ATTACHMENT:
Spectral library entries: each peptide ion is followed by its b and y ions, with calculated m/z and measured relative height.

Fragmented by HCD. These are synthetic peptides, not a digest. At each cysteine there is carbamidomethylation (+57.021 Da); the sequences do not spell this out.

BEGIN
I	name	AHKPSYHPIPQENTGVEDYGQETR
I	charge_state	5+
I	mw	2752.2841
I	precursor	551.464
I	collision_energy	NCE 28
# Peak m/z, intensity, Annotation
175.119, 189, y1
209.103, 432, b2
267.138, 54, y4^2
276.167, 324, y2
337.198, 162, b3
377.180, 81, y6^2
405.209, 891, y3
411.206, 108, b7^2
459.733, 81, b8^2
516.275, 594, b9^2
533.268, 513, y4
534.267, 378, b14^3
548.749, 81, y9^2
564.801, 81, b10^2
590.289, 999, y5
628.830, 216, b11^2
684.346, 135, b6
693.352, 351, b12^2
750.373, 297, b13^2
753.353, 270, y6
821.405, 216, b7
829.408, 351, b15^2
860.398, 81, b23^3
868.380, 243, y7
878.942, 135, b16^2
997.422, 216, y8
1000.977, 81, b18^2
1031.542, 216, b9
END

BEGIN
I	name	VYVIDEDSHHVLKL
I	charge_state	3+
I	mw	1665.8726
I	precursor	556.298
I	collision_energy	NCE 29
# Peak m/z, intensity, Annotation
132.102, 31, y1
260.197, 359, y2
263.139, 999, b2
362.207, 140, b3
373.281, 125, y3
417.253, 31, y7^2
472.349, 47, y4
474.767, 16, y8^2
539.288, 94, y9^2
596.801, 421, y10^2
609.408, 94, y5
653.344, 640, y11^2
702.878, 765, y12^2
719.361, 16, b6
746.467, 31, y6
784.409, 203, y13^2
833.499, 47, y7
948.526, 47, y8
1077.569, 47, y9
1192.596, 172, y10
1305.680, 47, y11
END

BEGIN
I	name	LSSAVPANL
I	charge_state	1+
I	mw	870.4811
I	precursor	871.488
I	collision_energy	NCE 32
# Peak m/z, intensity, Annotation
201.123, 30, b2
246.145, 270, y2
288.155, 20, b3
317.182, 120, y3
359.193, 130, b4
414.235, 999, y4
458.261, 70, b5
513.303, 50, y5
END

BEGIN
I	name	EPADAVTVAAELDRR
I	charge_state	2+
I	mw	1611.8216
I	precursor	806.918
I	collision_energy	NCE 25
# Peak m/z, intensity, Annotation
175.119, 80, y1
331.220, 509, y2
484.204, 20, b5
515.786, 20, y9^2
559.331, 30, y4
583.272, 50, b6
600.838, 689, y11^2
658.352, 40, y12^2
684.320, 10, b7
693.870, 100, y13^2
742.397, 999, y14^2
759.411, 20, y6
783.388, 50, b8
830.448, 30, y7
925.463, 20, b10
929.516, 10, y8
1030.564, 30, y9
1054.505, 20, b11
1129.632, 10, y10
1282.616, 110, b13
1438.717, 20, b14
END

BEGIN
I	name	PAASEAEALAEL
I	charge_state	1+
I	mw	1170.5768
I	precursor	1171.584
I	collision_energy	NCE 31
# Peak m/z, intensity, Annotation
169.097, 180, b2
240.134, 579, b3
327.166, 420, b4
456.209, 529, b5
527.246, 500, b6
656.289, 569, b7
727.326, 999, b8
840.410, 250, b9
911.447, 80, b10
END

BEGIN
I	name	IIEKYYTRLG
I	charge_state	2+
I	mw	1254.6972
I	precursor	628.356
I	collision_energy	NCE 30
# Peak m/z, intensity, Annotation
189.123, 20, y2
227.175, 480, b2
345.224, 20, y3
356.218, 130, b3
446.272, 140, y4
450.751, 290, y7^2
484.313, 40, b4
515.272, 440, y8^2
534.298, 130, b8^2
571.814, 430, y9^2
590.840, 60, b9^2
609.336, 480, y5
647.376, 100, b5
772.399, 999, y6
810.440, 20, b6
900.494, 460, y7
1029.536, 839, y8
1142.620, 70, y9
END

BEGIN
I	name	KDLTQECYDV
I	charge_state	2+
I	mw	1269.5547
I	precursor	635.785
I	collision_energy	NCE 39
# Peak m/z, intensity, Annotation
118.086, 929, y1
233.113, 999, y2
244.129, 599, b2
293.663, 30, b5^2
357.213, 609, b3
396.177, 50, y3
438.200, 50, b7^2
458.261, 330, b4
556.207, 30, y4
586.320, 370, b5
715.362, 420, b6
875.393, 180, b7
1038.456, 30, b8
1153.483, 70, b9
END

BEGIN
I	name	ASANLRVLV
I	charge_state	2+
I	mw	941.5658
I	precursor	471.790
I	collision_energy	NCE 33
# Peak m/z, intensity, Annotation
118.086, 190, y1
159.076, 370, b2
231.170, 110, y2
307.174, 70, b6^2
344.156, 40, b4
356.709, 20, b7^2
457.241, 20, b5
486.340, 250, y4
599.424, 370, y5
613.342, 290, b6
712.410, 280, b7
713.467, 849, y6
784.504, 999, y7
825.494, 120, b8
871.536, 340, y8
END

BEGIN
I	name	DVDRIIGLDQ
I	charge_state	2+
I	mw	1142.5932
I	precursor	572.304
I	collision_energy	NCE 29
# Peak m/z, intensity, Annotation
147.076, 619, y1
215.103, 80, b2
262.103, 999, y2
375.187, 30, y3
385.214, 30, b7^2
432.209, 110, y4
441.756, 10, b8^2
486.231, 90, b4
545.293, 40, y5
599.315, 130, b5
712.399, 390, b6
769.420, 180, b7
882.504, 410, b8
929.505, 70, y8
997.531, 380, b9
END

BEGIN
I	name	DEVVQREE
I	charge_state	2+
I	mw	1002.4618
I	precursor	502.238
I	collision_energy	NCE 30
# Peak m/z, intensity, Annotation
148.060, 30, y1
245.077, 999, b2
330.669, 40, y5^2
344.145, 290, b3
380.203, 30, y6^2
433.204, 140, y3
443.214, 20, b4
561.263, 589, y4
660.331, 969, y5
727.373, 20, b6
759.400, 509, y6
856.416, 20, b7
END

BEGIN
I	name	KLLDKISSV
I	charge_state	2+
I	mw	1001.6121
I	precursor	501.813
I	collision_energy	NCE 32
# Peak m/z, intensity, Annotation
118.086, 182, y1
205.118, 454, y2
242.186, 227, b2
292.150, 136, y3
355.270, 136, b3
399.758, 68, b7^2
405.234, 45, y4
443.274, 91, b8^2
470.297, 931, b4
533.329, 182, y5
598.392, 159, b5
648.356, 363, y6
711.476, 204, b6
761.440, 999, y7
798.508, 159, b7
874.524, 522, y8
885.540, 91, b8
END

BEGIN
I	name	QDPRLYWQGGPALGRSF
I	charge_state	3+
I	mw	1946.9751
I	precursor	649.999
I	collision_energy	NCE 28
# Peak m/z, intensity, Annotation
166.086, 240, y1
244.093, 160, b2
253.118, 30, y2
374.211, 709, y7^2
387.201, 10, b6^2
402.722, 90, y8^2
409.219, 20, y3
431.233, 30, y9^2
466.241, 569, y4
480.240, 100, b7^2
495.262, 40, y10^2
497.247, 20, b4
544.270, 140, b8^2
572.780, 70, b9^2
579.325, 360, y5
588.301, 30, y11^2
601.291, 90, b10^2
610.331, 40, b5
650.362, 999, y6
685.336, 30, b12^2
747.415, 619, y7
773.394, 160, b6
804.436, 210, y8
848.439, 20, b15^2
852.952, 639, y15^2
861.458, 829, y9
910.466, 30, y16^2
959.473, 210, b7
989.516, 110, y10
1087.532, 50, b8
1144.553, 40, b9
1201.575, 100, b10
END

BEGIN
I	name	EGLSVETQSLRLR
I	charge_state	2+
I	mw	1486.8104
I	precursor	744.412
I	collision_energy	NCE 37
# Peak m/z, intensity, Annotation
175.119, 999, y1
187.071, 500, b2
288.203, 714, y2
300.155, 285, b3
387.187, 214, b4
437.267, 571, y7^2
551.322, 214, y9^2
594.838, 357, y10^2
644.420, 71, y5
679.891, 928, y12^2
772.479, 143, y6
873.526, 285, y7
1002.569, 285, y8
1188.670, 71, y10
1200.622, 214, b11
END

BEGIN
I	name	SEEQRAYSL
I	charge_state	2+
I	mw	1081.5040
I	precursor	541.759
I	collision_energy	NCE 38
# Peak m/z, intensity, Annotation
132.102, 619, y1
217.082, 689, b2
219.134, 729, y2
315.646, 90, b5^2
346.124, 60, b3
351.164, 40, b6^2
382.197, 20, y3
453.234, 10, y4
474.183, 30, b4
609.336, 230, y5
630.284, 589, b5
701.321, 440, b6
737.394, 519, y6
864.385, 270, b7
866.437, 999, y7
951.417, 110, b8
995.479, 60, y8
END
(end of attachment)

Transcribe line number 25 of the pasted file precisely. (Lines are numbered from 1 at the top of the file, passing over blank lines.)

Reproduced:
628.830, 216, b11^2